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China executions part of murky, fickle justice

Not all crimes punished equally and no farewell before some die

AFP-JIJI

In letters to his daughter from death row, Zeng Chengjie assured her he would be reprieved, like others convicted of economic crimes in China.

Instead he was executed, his body cremated, and his loved ones left to find out days later via a written notice posted at a courthouse.

The incident triggered a public outcry and spotlighted China’s combination of a murky criminal justice system and aggressive, sometimes unpredictable, use of capital punishment.

Zeng’s 24-year-old daughter rushed to the Changsha Intermediate Court after hearing rumors of her father’s death, hoping an official could reassure her. Instead she found the statement.

“I felt like I was in a dream, that this couldn’t be happening,” Zeng Shan said. “In his letters he always said there was hope.”

Even after a relative collected his ashes, she said, “I still couldn’t believe it.”

Zeng had been convicted of “illegal fundraising,” although his lawyer argues his assets could have easily covered his debts — if the state had not confiscated them.

China is believed to execute more people than any other country.

It stepped up capital punishment in the 1980s and ’90s to try to prevent crime amid social upheavals that came with drastic economic reform. More recently it has cut down, with a key reform in 2007 requiring the Supreme Court to review all death sentences.

Judicial killings dropped from 10,000 a year to 4,000 in the last decade, usually by lethal injection, but “China continues to lead the world in executions,” Human Rights Watch said in January, citing estimates as actual figures are secret — so much so that Beijing has not publicized the drop.

The number of crimes eligible for execution was reduced from 68 to 55 in 2011, and in November China pledged further cuts.

But Randy Peerenboom, a law professor with La Trobe University in Melbourne, said: “I don’t think people should get too excited about it because there are so many crimes subject to the death penalty, and that’s likely to be the case even after they further narrow the range.”

Many Chinese support the death penalty but resent a judicial system that seems to favor the powerful, public opinion polls show, though representative samples are hard to obtain.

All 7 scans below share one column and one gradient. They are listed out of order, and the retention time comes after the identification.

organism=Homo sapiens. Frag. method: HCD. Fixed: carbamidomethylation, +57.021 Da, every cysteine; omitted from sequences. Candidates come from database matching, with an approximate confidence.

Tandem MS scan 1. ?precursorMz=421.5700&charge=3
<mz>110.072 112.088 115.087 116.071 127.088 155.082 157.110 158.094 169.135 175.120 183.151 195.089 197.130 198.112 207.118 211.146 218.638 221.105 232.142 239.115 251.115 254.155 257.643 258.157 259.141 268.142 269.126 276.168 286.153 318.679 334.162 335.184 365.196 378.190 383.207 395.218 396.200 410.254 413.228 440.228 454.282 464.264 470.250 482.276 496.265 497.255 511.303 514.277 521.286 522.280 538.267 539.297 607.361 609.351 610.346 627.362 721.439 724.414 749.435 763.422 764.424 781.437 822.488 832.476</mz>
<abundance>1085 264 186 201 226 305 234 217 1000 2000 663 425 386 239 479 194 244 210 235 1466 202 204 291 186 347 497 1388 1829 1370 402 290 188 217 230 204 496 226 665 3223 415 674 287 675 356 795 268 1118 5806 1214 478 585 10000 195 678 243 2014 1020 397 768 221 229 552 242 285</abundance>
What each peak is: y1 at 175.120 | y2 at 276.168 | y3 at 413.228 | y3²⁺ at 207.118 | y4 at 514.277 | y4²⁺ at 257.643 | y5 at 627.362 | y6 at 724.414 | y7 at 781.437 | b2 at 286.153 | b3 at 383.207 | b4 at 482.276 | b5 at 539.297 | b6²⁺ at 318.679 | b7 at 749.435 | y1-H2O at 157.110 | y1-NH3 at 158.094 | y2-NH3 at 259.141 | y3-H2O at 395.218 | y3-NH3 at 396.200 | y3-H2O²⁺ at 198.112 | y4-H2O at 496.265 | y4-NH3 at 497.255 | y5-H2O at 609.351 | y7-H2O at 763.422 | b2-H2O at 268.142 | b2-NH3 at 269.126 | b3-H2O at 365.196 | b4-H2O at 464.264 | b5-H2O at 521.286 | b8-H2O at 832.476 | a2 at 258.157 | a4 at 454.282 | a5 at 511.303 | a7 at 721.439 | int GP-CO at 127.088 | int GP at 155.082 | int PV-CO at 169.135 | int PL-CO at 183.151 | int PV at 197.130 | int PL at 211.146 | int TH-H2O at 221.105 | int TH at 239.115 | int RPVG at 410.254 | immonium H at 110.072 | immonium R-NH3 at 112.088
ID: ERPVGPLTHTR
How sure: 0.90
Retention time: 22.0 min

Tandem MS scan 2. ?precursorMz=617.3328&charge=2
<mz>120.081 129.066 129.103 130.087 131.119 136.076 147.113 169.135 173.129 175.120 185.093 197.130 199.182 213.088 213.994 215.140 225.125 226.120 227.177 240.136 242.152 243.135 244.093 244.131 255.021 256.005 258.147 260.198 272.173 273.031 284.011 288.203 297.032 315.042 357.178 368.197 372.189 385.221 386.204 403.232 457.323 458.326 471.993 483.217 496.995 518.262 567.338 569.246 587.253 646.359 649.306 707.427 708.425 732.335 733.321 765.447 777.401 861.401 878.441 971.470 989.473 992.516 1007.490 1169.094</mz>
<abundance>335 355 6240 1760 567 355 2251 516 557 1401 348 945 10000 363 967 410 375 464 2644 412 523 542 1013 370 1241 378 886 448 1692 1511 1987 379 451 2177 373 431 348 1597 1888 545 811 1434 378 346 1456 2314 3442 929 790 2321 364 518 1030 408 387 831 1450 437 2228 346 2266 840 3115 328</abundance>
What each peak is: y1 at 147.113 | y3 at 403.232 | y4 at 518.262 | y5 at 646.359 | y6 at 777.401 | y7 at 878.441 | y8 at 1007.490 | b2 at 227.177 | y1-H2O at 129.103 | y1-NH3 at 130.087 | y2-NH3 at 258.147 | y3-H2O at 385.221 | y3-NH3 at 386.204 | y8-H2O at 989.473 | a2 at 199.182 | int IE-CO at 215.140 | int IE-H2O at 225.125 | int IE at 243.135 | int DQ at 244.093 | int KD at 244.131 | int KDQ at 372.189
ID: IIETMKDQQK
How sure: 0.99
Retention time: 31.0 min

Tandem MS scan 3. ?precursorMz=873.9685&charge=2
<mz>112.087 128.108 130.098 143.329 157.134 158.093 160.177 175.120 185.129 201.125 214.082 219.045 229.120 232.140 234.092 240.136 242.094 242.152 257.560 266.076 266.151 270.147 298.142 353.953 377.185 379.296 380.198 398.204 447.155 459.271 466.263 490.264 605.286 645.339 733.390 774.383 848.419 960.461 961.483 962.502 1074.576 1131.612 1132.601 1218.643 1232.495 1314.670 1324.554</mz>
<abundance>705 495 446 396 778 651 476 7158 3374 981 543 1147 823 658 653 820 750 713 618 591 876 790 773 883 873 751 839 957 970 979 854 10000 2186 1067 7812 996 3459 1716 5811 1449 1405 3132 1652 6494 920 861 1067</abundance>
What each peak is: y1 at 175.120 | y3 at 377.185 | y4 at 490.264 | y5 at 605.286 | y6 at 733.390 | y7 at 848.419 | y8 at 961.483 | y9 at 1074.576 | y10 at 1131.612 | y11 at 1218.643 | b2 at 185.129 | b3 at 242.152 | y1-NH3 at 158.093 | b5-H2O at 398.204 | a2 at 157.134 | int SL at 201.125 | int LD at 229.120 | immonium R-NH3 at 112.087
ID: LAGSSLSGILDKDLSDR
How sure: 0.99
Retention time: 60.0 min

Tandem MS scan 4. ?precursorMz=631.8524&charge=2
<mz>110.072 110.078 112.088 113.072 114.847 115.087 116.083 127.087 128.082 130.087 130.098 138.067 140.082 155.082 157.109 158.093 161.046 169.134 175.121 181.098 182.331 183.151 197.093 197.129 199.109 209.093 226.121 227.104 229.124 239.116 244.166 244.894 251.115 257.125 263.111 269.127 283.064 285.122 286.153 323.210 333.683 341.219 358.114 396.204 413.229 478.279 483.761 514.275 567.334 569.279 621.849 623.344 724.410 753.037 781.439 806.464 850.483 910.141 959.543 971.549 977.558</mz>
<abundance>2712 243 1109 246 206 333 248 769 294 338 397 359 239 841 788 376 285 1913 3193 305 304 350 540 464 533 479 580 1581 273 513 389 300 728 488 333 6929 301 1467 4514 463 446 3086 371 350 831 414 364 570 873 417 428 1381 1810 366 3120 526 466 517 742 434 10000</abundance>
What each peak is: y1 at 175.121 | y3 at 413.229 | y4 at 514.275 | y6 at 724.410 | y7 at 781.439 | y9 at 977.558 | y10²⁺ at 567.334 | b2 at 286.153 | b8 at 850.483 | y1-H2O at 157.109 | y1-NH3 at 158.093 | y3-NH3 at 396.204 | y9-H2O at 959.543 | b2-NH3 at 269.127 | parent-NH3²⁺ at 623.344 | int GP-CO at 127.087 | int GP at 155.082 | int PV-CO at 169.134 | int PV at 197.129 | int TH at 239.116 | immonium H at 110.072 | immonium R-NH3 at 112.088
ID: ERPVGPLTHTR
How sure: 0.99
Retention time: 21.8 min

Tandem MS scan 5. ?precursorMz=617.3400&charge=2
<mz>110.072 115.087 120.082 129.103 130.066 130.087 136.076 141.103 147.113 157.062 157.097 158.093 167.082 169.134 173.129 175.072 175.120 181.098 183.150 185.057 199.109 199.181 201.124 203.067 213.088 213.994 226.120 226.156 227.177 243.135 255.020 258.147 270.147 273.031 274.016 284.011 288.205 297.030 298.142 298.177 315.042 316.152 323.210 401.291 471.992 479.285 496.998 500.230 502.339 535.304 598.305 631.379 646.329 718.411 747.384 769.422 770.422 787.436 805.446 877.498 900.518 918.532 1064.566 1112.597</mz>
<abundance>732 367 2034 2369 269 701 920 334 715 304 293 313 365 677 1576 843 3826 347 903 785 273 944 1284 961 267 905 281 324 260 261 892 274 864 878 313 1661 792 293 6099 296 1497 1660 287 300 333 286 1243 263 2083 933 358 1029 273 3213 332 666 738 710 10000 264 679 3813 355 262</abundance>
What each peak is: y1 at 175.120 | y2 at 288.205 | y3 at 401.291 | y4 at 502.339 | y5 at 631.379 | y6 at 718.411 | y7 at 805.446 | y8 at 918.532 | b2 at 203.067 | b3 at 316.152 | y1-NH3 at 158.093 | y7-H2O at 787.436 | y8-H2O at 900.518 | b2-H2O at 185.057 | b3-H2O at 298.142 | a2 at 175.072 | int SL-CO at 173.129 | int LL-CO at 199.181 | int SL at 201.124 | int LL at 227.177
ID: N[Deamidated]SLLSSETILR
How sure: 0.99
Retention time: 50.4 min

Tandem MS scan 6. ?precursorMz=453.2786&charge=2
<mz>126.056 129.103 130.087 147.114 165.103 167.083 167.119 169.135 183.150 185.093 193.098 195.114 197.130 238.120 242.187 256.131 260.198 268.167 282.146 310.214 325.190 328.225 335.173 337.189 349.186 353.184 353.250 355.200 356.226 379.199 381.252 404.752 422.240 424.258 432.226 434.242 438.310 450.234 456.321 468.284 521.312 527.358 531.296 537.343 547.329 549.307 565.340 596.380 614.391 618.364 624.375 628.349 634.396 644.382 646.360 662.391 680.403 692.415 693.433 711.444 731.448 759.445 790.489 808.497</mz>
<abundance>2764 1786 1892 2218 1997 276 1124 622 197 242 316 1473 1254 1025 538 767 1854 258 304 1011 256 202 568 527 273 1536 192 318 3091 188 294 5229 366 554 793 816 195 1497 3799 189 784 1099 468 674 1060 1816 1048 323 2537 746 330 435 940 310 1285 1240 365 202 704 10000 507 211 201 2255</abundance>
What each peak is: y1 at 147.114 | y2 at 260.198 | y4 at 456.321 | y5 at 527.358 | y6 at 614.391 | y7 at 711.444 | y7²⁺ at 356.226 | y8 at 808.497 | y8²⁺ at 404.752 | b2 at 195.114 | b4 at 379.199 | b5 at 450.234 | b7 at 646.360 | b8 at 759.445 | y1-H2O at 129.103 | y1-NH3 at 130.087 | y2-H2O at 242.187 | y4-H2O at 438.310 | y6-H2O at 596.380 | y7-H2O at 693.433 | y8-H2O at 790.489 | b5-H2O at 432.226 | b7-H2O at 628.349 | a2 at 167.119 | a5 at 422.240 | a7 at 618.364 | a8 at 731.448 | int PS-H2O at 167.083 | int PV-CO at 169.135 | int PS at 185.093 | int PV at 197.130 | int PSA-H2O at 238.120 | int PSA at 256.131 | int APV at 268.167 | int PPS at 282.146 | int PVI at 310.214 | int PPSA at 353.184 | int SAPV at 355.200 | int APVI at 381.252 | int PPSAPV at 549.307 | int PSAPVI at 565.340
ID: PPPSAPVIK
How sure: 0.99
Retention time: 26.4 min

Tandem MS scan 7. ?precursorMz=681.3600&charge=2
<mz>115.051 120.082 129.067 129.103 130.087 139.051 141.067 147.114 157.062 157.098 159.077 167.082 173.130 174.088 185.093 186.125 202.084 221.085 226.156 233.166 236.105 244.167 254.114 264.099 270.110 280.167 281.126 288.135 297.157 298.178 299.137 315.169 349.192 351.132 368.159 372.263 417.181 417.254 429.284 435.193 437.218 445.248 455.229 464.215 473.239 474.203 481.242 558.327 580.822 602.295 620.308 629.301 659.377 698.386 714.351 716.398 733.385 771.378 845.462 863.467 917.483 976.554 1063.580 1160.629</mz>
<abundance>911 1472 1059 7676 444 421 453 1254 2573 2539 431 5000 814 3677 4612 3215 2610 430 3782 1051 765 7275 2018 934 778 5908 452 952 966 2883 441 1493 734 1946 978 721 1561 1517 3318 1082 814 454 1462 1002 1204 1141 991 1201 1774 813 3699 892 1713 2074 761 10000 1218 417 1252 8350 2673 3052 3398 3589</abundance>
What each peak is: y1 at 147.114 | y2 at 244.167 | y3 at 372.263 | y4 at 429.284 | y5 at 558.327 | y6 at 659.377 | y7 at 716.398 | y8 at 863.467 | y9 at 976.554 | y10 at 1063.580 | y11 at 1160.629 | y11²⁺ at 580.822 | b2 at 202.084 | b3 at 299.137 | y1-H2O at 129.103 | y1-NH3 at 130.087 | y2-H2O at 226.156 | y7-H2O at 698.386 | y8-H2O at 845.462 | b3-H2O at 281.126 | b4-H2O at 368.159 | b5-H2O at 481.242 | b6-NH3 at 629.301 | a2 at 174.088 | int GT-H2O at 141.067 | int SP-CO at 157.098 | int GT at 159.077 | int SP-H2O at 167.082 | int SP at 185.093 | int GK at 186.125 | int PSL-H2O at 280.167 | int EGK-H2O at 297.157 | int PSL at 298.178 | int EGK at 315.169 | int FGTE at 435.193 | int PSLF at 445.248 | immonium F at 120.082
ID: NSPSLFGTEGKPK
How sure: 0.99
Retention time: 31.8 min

Six in 10 Chinese said they approved of capital punishment, while at the same time 7 in 10 said it was “unequally and unfairly applied,” a 2007-08 survey by the Max Planck Institute found.

The court of public opinion cried foul last September after a street vendor was executed for killing a local official after a dispute.

By contrast, a year earlier the wife of top politician Bo Xilai, Gu Kailai, admitted to murdering a British businessman but received a suspended death sentence, usually commuted to life in prison.

The charges against Zeng centered on his borrowings from individuals and companies in the 2000s to fund government construction contracts he secured in his hometown of Xiangxi, in the central province of Hunan.

Such schemes exist in a legal gray area, but are common among private companies as banks prefer lending to state-owned firms.

At the time the local authority “encouraged private financing for the sake of local development,” a Chinese report said.

But new leaders later took over and cracked down, triggering Zeng’s downfall.

The official version says he borrowed from 24,000 people and caused “economic losses” of 620 million yuan ($100 million), prompting riots.

The sums and number of victims were “the highest in years” and “seriously affected local social stability,” the Beijing Times cited a Supreme Court official as saying.

But Zeng’s lawyer, Wang Shaoguang, blames the government for sparking panic, arguing his client had assets of 2.4 billion yuan and could have repaid everything had the authorities not seized them.

Zeng was condemned in 2011, the Supreme Court approved his execution last June, and it was carried out in July.

Amid online outrage over the denial of a final family meeting, the Changsha court sought to justify its actions — but only provoked more anger.

First it declared on social media it was not obliged to let those about to die see their relatives. Then it apologized and said its staff had not studied the law closely enough. Then it said Zeng had been invited to meet his family but declined.

“My relatives were pretty angry because they didn’t get to see him one last time,” said Zeng Shan, who lives in Guangzhou.

“We didn’t even think the sentence would be approved.”